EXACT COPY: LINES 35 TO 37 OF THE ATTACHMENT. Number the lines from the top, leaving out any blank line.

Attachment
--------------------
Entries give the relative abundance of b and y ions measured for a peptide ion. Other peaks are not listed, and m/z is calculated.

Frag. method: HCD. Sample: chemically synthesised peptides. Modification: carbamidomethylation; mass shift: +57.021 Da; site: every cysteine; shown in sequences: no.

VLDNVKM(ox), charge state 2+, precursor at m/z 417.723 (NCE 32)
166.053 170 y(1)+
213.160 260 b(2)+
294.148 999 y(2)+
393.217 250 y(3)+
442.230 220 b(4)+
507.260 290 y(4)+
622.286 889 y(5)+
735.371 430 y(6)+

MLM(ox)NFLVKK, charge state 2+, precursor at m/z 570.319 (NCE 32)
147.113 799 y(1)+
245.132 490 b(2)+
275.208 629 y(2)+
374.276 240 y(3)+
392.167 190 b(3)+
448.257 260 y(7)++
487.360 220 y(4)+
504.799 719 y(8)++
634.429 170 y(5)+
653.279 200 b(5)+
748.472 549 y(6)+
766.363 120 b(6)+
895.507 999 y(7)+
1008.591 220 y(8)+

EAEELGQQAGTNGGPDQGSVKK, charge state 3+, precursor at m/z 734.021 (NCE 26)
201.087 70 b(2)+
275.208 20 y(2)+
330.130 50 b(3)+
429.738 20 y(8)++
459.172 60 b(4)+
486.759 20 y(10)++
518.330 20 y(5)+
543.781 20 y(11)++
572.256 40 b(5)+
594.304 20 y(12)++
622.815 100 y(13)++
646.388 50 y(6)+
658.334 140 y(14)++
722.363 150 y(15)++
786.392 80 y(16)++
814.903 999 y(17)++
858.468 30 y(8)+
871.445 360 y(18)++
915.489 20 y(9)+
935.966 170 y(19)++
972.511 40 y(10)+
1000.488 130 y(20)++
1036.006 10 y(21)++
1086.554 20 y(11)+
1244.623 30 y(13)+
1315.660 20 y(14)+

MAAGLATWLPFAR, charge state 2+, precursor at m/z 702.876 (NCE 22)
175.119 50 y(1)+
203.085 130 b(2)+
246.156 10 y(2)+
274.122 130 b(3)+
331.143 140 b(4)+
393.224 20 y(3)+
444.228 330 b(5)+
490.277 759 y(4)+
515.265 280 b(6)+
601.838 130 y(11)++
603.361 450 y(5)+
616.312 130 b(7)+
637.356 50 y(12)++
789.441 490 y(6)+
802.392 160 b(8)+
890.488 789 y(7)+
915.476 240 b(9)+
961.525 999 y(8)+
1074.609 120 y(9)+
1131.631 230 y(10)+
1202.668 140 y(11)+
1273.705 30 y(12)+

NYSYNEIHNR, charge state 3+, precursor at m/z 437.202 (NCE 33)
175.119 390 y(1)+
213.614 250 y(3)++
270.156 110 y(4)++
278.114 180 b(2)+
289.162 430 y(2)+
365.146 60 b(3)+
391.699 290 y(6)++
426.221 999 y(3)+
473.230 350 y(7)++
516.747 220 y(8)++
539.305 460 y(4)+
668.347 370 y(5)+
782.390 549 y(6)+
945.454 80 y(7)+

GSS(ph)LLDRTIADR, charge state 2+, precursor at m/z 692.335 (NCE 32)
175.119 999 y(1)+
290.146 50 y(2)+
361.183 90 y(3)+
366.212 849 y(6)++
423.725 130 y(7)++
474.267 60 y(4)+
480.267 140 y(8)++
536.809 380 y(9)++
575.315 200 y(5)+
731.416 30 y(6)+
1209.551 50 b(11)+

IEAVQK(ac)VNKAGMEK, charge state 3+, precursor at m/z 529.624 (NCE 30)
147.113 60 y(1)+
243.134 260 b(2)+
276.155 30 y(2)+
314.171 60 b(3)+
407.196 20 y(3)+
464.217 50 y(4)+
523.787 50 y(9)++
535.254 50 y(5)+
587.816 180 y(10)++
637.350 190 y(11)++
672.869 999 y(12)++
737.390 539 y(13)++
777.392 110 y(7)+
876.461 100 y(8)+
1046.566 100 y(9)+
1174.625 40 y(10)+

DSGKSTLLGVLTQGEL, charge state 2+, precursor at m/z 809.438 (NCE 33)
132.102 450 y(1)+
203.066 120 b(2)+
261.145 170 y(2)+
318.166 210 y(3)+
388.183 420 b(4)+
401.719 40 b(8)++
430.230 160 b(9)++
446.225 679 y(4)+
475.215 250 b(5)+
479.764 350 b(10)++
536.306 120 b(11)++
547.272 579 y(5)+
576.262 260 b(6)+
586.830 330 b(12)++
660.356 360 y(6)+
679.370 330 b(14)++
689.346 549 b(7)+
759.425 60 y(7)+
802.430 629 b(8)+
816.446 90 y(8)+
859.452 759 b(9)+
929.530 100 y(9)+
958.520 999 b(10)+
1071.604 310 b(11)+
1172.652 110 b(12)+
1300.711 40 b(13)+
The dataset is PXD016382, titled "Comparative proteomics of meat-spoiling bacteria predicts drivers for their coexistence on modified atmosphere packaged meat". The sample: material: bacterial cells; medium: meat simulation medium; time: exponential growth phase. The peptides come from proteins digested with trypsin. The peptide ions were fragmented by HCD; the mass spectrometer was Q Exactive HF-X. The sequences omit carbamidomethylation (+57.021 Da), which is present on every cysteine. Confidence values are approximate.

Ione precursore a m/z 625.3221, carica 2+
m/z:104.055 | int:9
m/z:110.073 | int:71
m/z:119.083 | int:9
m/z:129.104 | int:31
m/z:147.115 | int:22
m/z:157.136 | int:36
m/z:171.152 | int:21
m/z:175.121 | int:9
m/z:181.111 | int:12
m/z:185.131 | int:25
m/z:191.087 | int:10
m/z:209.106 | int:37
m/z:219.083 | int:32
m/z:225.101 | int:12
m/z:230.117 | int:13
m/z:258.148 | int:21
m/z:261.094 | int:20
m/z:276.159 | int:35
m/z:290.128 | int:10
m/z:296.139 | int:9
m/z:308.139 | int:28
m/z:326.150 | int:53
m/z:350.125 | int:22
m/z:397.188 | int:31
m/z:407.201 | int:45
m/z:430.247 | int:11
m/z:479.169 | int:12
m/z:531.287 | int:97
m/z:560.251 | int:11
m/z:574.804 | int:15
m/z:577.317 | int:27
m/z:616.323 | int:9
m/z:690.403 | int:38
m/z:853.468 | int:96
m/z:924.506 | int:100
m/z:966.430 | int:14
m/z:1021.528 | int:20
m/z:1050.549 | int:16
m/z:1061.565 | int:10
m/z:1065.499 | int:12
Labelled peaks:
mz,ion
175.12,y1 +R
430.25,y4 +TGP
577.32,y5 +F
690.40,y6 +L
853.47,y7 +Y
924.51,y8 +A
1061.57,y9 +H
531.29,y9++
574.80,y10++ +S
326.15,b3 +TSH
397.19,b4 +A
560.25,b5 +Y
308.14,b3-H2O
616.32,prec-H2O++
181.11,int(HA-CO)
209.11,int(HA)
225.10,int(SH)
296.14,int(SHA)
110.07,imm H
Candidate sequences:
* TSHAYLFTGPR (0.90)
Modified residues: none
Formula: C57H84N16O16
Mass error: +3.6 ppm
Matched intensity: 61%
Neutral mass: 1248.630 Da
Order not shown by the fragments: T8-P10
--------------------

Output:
543.781 20 y(11)++
572.256 40 b(5)+
594.304 20 y(12)++